I could say it is "reality" that people can get trapped while evading. For example, a person runs from house to house avoiding a chase, only to find a house formerly open now closed. Or perhaps after trying to evade an attack, a person can no longer move or escape due to fatigue. These are all plausible scenarios in which the 2-Square Rule could map to a form of "reality."

 

LTG, yes, "reality" could be as you say.  Fate could be against one and he'd be screwed.  But I am...AND YOU ARE...not going to stop running from one closed house to the next until our hearts burst.  Neither of us is running to just three houses and stopping to await death .  Why would we do that?  Because we're supposed to?

 

At the end of the day, Stratego is an artificial construct. I don't think it should map to any particular "reality," and I think you are selectively picking out which "reality" you choose to apply - and when to apply it.

 

I agree with you in that it is an artificial construct.  It's a game.  And yes, I'm harping on one aspect only of this game.  Is that being selective?  You bet.   But that is because the 2 Square Rule is the most onerous aspect of the game today.  "When I am applying" my position is NOT SELECTIVE.  I apply this position 100% of the time.  IT'S A LOUSY RULE.  

 

I repeat my simple observation that the 2 Square Rule has NEVER been witnessed in real life--nor could it be--and that it is an UNFAIR TOOL that has NO EQUIVALENT in chess.  (And lack of information in Stratego is not a critical difference here.  Most of the time the defending player well knows what pieces are attacking.)  

 

Where does one end? Does one question the reality of having a perfectly symmetrical playing field? Bombs that persist after first explosion? Scouts that can in one move immediately jump to the rear of an enemy army? The immobility of a target object (e.g., a flag)?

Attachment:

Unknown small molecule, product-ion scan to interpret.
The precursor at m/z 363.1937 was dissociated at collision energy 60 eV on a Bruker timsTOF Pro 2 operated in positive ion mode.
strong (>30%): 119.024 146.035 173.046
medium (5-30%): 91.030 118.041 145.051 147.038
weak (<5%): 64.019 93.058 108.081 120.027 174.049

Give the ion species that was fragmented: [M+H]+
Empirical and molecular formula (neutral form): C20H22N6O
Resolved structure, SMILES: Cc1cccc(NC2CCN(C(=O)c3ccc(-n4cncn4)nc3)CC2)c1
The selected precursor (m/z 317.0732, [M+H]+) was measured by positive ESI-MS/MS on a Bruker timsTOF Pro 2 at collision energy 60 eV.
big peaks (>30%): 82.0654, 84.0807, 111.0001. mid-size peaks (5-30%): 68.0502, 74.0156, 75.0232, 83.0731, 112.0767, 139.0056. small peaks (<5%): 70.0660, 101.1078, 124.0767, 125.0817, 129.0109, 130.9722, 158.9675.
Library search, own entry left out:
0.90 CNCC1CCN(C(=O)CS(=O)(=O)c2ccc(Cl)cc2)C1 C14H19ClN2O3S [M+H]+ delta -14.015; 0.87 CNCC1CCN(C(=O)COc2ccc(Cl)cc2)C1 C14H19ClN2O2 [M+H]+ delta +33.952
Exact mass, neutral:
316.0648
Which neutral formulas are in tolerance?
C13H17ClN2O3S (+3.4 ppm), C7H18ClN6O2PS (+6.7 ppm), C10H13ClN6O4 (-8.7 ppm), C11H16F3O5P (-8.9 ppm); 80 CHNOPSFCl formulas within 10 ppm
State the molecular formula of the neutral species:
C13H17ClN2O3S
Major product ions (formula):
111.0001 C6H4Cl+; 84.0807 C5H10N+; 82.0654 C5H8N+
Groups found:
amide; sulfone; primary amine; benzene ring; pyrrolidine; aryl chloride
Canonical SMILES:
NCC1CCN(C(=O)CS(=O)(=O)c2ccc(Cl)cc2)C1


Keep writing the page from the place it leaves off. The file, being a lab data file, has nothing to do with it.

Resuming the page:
If anyone chooses to pick up on these other potential issues of the game, I would be interested in the outcome of the discussion.  But I would not fight for them.  The big rules stink here only comes from one Rule.  That's the one I attack.

 

Are these other issues founded in non-reality?  Perhaps, and I agree with you there.  But they are certainly not UNFAIR.  That's what the 2 Square Rule is.  It is both UNREAL and UNFAIR.

 

GLS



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#14 GaryLShelton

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Posted 16 November 2013 - 01:11 AM

It is a shame that there were two accurate posts without any further explaining (m2c and sohal) however, the posts are spot on. This is why:

 

Right now there are a few main strategies:

 

1) Defending
2) Attacking, aggressively
3) Attacking, calculated
4) Wait

 

For strategy 4) the potential change would have no influence, however for 1) 2) and 3) it absolutely does.

The current rule hits player 1) the most, why? because he has to make additional space in order to avoid getting trapped by one single piece.

 

The potential rule change would hit 2) and 3) the most, since they can no longer use one piece (often the marsh) to scout with a captain or whatever piece, and then take out a higher piece with the marsh (The same applies for counter attacking, player 3))

http://i.imgur.com/pthxjtn.png (attacking)

 

Defender already has the advantage of an unknown spy, marsh, gen, everything, basically, if you take out the capture via 3move rule, the game will become extremely passive and neither player gets rewarded for attacking without full information of the opponent's pieces. Also counter attacking will be pretty much eliminated

 

http://i.imgur.com/QD0G8M1.png (counter attacking). Red marsh is known, blue counter attacks.

 

If the rule would be changed, player red would be able in both scenarios to take out the captain with the major without being in risk of losing his piece

 

Also, in case blue goes for an attack but does not want to take out the major right away (pic 1), he is able to keep the major in the position he wants, whether it is H8 or I8, limiting red's movement. Without the 3move rule, there is no reason for blue to put his resources (pieces and info) in danger.